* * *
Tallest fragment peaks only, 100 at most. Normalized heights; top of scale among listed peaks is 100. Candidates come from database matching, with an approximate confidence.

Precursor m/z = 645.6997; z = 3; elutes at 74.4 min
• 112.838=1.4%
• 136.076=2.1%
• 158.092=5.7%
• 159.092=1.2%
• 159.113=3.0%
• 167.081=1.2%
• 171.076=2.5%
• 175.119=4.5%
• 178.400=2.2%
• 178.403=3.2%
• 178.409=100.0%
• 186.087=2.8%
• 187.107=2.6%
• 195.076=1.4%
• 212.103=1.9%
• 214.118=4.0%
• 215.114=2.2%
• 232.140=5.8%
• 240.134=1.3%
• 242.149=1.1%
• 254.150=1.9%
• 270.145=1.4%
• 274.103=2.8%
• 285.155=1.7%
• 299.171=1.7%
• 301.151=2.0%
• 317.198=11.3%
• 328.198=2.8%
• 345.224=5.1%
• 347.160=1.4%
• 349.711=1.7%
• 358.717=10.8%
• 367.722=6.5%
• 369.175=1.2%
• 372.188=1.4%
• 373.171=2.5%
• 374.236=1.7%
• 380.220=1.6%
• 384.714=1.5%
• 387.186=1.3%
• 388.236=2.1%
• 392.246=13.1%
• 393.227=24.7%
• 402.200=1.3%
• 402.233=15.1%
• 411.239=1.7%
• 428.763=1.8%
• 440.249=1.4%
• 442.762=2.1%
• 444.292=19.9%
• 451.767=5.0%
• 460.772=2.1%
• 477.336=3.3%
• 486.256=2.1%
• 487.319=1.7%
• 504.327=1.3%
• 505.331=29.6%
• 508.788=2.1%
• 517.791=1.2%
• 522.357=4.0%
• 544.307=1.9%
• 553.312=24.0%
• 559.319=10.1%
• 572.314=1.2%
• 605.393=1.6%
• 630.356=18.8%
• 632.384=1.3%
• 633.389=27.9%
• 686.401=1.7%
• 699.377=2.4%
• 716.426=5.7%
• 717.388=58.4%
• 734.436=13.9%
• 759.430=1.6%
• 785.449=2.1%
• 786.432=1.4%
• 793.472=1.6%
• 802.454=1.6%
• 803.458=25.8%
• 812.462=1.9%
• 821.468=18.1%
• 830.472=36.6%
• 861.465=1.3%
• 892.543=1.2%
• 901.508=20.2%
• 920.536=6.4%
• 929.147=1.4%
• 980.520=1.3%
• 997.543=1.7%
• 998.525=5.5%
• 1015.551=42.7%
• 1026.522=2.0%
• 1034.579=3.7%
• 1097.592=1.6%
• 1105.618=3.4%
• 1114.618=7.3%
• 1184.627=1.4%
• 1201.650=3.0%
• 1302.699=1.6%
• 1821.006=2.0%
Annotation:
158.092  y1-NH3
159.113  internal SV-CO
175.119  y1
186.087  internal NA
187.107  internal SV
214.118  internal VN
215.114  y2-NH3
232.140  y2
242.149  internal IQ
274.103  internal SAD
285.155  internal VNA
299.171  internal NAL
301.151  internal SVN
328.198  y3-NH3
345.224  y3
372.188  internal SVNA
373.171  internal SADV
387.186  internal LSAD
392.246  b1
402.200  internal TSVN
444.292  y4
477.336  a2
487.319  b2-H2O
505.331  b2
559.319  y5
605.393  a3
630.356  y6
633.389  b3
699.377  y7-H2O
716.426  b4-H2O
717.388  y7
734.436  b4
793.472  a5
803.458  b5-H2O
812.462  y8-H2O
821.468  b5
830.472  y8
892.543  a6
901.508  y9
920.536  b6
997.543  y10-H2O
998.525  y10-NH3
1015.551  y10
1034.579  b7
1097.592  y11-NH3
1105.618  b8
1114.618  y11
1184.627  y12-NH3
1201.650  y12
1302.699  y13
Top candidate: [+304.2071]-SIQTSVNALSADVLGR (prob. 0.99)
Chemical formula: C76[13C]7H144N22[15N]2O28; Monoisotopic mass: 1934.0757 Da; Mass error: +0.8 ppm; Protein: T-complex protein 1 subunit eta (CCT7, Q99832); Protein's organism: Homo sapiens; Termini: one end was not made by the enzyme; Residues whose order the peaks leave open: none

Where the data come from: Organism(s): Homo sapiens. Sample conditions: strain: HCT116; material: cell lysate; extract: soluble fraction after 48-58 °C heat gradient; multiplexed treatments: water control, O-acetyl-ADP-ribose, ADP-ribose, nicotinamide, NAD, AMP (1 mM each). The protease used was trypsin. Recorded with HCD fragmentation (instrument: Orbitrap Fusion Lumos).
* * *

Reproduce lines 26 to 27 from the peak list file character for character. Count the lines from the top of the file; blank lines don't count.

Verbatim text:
• 285.155=1.7%
• 299.171=1.7%